or is converting my code to assembly and calling the functions good?
Any pointers please...


Your best bet is probably to start by reading the documentation for the
compiler. After that you should go to a group dedicated either to your
compiler or to the processor where you will find lots of experts who
know about it.
--
Flash Gordon
Sometimes I think shooting would be far too good for some people.
Although my email address says spam, it is real and I read it.
Nov 14 '05 #11
>I hence need your help. How do I decide what is good. Is inlining good
or is converting my code to assembly and calling the functions good?
Any pointers please...


Little math:
ARM - mode : Subroutine-call + return : 2 insns = 8 bytes
Thumb : 2 insns: 6 bytes

So subroutines should be larger than the call/return pair + some extra
for the branch overhead.

Optimize inner loops to have no subroutine-calls and to fit into the
cache.

Try to align inner-loops on a cache-boundary.

If you are new to ARM: Don't try to be smarter than the compiler :-)

Try if Thumb might fit better for certain parts of your code.

--
42Bastian
Do not email to ba*******@yahoo.com, it's a spam-only account :-)
Use <same-name>@epost.de instead !
Nov 14 '05 #12
On 16 Aug 2004 03:49:57 -0700, EC-AKD <ak*****@yahoo.com> wrote:
I hence need your help. How do I decide what is good. Is inlining good
or is converting my code to assembly and calling the functions good?
Any pointers please...


Get yourself a copy of ARM Appnote #34, "Writing Efficient C for ARM":
http://www.arm.com/pdfs/DAI0034A_efficient_c.pdf

HTH,

Vadim
Nov 14 '05 #13
EC-AKD wrote:
Brian Gough <bj*@network-theory.co.uk> wrote in message news:<87************@network-theory.co.uk>...
ak*****@yahoo.com (EC-AKD) writes:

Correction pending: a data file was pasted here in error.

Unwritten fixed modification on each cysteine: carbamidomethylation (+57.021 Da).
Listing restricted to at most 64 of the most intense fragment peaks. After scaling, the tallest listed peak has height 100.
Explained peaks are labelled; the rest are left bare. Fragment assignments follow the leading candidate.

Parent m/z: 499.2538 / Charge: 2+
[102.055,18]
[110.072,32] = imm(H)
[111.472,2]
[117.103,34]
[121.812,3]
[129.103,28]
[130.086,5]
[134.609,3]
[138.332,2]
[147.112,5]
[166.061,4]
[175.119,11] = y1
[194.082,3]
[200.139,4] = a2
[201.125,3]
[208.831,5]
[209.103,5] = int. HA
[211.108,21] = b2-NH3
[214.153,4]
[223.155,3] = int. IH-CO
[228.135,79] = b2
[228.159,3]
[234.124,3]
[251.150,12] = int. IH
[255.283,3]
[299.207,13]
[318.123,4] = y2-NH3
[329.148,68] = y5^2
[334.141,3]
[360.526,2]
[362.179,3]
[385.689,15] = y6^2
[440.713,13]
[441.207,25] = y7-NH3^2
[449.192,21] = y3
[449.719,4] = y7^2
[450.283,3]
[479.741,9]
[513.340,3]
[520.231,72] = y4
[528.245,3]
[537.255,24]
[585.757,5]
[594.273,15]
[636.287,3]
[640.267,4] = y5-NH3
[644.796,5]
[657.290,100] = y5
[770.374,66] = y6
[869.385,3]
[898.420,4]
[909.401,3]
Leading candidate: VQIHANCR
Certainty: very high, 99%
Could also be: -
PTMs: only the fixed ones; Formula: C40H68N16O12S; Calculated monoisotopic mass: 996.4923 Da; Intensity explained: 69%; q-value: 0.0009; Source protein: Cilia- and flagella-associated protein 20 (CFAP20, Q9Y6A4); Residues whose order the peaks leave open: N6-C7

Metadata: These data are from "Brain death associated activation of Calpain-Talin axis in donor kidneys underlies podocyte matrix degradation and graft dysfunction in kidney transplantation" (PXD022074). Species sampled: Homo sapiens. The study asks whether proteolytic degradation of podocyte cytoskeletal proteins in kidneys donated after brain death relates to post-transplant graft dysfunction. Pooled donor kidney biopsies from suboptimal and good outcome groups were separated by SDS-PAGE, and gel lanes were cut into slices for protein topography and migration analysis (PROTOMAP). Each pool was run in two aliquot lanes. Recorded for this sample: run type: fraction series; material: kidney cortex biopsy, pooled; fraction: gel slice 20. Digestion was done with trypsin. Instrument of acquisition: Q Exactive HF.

I am new to the concept of optimising codes in C. I was wondering if
C level inlining of code is any way comparable to macros. I believe
that inlining is equivalent to writing macros. However I had this
strange feeling if I should go for macros wherever necessary instead
of inlining the codes.

Could any one help me with various optimisation techniques in C. Any
pointers would be appreciated.


The last three issue of C Vu Magazine (16.1-16.3, http://accu.org/)
have a series of introductory articles on optimisation in C.

Thanks to everyone who replied to my mail. Well! I have to port my
code on arm processor and hence I was wondering if converting the
basic operations (like 16 bit additions, sub, mult , shifting,
rounding etc )to assembly and calling them would in any way optimise
my code than inlining the same or writing macros of the same.
Arm9 is very near to DSP and has many good one cycle instructions. But
if I convert the operations into assembly then there would be an
overhead of calling them many a times, which gets eliminated when we
write macros OR inline the codes.
I hence need your help. How do I decide what is good. Is inlining good
or is converting my code to assembly and calling the functions good?
Any pointers please...

Thanks in advance,
Regards,
-akd

-------------------------------------